Friday, May 14, 2021

Nothing's normal — not even the weather

| March 1, 2021 1:06 AM

February will likely end up as being our snowiest month of the 2020-21 season. Close to 19 inches of snow fell at Cliff’s station last month. December of 2020 had 15 inches of snow in Coeur d’Alene.

There’s no question that this has been another strange year for the weather. During a “normal” year, Coeur d’Alene usually receives about 35 percent more snow than Spokane International Airport.

As of Saturday, the airport had reported over 50 inches of snow, compared to a normal of about 45 inches. Therefore, if the airport doesn’t receive another flake of snow this season, it will still end up above normal.

Spokane has often received more snow than Coeur d’Alene this season. Last Saturday morning, the airport measured a quick 1.6 inches of snow, while Coeur d’Alene only had 0.6 inches.

In Coeur d’Alene, Cliff has reported 53.1 inches, which is below normal. Our average seasonal snowfall is 69.8 inches. If this was a typical year with the airport near 50 inches, Coeur d’Alene’s snowfall total would be close to 77 inches.

For much of this season, the air mass over Spokane has been a little colder than in the lower elevations of North Idaho. We did get a lot of moisture in January, but temperatures were too warm as much of it came as rain in our area.

It seemed like this was a pattern more typical of a warmer El Nino sea-surface temperature event, rather than our current cooler La Nina. In fact, the latest ocean data shows that the La Nina is fading fast and ocean temperatures along the Equatorial regions are starting to warm up.

Some of the computer models are predicting that we could see a weak El Nino by late in the year. If this were to happen, then the chances of a snowy winter would be lower. But, it’s still too early to tell.

About a week ago, it was reported that a team of researchers at the South Australian Museum determined that the Earth had a magnetic “reversal” of the north and south poles approximately 42,000 years ago. This was called the Laschamp event and may have lasted about 1,000 years.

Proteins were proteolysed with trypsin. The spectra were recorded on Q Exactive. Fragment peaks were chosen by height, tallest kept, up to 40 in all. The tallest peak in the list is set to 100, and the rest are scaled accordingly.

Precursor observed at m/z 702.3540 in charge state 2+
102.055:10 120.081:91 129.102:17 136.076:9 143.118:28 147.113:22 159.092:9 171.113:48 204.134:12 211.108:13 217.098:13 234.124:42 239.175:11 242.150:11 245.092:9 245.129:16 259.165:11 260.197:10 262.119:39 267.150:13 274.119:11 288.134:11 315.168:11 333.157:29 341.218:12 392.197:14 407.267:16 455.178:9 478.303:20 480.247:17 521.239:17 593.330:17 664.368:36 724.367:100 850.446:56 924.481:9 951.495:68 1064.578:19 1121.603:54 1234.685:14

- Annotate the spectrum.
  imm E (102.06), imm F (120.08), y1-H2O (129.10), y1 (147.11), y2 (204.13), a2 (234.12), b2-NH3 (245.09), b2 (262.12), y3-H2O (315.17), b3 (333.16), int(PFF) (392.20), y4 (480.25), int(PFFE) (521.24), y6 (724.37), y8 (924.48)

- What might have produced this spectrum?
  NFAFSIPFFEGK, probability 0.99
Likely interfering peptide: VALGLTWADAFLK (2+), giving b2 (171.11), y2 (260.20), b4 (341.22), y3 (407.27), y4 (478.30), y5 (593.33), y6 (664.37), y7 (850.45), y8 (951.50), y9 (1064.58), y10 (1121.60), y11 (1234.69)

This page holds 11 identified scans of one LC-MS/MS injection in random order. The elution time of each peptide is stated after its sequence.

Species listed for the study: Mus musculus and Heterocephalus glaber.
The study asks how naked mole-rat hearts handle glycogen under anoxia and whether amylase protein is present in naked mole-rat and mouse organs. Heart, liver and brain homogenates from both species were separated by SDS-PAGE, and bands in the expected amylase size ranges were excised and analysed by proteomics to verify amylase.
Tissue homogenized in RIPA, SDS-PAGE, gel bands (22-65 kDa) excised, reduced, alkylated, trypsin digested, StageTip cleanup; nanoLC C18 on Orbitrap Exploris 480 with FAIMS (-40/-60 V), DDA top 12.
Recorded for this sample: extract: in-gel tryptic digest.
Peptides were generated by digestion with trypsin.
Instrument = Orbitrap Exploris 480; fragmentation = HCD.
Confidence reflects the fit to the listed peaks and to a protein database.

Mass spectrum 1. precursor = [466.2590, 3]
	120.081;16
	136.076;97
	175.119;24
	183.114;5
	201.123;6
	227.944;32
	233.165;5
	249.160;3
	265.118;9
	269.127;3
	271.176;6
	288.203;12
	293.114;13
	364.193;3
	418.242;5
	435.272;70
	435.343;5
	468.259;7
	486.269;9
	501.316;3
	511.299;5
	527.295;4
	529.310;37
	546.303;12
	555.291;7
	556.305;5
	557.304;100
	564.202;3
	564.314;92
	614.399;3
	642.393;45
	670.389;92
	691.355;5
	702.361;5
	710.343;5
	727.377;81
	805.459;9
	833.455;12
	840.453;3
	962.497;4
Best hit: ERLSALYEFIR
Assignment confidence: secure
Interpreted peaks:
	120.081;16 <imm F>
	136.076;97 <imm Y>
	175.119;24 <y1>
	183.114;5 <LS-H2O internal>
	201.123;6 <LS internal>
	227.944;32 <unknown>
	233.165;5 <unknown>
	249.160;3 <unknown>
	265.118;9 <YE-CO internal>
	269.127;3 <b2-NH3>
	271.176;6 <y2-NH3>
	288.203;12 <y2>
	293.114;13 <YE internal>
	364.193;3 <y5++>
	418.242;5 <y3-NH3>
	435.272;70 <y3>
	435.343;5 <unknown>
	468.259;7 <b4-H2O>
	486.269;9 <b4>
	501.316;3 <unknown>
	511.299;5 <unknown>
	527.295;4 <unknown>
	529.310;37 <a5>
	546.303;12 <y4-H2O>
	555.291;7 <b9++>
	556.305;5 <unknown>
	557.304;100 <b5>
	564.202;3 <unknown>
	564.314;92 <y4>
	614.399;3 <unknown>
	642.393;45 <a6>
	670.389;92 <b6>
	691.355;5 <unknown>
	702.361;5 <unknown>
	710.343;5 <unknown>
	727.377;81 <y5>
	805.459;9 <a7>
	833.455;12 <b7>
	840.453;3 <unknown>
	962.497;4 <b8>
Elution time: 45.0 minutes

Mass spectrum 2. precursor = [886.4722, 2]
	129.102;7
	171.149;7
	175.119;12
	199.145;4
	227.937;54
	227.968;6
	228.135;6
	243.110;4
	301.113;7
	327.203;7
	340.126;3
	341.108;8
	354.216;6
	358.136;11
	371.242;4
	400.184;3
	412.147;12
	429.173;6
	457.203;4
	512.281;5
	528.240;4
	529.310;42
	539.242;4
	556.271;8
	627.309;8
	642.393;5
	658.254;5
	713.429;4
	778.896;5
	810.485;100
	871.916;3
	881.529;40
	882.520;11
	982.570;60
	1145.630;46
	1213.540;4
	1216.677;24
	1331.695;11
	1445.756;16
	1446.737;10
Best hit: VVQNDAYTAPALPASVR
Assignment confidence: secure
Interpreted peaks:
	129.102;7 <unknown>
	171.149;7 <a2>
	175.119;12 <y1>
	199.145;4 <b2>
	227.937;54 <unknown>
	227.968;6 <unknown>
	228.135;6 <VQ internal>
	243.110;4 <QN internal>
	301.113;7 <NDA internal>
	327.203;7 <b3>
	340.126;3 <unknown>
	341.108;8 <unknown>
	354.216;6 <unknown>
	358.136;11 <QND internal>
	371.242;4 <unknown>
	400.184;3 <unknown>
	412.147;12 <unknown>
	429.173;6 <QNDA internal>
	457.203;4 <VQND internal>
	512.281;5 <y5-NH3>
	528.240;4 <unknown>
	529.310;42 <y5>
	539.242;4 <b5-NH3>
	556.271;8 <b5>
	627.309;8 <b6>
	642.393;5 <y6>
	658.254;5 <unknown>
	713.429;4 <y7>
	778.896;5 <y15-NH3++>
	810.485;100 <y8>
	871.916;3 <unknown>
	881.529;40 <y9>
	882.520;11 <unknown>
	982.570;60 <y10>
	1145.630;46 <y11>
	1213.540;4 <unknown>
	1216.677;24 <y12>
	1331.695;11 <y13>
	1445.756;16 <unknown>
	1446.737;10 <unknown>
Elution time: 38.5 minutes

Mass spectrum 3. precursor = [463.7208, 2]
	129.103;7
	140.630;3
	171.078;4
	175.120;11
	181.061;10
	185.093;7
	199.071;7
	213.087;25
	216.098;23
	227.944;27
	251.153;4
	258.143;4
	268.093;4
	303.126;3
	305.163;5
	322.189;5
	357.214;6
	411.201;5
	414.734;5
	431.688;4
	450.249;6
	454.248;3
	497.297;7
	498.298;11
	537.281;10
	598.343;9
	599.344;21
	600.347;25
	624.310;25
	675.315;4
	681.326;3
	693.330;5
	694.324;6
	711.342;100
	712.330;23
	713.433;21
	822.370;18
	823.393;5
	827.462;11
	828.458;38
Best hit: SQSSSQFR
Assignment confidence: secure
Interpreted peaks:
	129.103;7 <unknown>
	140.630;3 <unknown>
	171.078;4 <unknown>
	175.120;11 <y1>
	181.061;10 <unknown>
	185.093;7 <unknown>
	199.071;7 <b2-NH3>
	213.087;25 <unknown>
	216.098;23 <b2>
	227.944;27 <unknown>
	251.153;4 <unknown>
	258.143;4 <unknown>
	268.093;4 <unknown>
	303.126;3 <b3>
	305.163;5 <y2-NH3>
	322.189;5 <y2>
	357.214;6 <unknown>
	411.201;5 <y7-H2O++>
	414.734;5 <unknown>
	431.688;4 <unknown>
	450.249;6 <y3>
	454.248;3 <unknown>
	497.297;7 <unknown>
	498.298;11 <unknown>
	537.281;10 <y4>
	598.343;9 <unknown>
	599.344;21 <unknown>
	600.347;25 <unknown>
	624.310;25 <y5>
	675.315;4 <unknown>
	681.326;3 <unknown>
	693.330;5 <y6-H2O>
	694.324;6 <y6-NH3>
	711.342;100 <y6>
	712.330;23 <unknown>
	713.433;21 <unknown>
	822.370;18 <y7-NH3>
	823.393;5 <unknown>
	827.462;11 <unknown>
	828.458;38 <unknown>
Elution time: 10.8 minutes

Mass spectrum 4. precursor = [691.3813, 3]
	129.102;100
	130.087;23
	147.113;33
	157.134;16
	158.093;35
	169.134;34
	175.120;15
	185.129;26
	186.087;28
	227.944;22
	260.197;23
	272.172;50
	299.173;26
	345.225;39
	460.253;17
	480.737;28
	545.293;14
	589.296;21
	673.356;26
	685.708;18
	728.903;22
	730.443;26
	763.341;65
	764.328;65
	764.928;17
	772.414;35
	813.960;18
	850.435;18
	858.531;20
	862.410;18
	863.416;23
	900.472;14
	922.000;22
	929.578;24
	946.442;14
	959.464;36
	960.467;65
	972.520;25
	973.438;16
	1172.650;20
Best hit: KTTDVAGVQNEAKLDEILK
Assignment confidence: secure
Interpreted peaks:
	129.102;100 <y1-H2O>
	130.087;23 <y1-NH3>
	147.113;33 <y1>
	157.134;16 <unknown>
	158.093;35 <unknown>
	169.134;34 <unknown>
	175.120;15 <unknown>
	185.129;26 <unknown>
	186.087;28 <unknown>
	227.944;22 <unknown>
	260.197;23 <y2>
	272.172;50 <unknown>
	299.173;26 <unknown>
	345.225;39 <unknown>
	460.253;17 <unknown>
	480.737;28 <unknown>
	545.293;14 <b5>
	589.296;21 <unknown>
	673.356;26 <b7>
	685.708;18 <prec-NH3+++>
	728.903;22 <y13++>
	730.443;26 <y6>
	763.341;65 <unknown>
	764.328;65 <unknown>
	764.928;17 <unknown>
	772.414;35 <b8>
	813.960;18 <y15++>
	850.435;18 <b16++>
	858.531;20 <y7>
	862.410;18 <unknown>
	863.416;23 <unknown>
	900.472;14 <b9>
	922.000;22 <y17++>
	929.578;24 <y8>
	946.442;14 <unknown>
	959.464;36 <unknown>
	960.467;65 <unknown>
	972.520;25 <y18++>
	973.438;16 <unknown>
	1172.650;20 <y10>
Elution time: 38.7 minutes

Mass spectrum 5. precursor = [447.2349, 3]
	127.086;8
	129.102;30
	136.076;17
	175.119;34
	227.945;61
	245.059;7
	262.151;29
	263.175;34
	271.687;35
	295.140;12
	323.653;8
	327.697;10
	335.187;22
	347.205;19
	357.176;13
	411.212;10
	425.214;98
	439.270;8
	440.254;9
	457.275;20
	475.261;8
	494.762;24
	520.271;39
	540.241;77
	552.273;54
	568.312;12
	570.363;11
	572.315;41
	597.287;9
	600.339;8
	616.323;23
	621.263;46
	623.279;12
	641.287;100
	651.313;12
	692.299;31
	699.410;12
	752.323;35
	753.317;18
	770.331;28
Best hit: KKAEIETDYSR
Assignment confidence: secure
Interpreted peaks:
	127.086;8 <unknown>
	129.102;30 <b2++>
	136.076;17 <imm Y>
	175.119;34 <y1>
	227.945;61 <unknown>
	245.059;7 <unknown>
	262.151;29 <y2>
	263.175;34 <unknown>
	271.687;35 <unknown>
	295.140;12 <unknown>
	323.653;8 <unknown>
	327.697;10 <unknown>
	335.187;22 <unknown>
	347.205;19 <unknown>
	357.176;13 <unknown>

Their analysis was based upon radiocarbon analysis of tree rings from old fossilized kauri trees found in the northern New Zealand wetlands. Each ring on a tree shows an annual growth, and scientists are able to measure and date radiocarbon levels in the rings caused by the collapse of our planet’s magnetic field.

Although scientists are unclear on what happened to life on Earth during that time, according to the study, there is evidence to suggest the magnetic reversal may have led to many dramatic changes in our environment, including the extinction of the Neanderthals.

Geologic history of our planet’s rocks does indicate that there has been a “swap” of magnetic north and south about every 200,000 to 300,000 years, but this new evidence suggests this one happened 42,000 years ago. And, magnetic north has been on the move.

The movement of the magnetic pole in the north has increased its speed from less than 10 miles per year prior to the mid-1990s, to nearly 35 miles per year. In 2001, the magnetic north pole entered the Arctic Ocean and crossed the International Date Line into the Eastern Hemisphere last year and is now heading toward Siberia.

According to Discover Magazine, computer models predict the pole will continue to move about 370 miles toward Siberia over the next 10 years. By the way, magnetic field at the South Pole has been mostly stable.

Our Earth’s geomagnetic field, also known simply as the planet’s magnetic field, is generated from the Earth’s core and protects us from the solar winds and deadly cosmic rays that would severely damage or destroy the ozone layer that shields our planet from ultraviolet radiation. Without the Earth’s magnetic field, there would likely be very little, if any, life on the planet as a large part of the atmosphere would be lost.

One of the big questions is what will happen to life on Earth when the next reversal occurs? Most scientists believe that life will go on without any issues. The only main concern would be a weakening of the magnetic field to allow in more harmful ultraviolet radiation.

It may also be tough for animals, like pigeons and whales, who depend on the magnetic poles for their directions. But, most think the creatures will adapt over time. Although there are websites calling for doom with this scenario, I wouldn’t lose any sleep over it.

In terms of our local weather, warmer temperatures are expected at the end of the week with highs in the 50s. Then, we should see some moisture and colder weather toward the middle of the month.

Our average snowfall for this month is 6.3 inches. Therefore, if we receive normal snowfall for March and April, our seasonal total will be over 60 inches.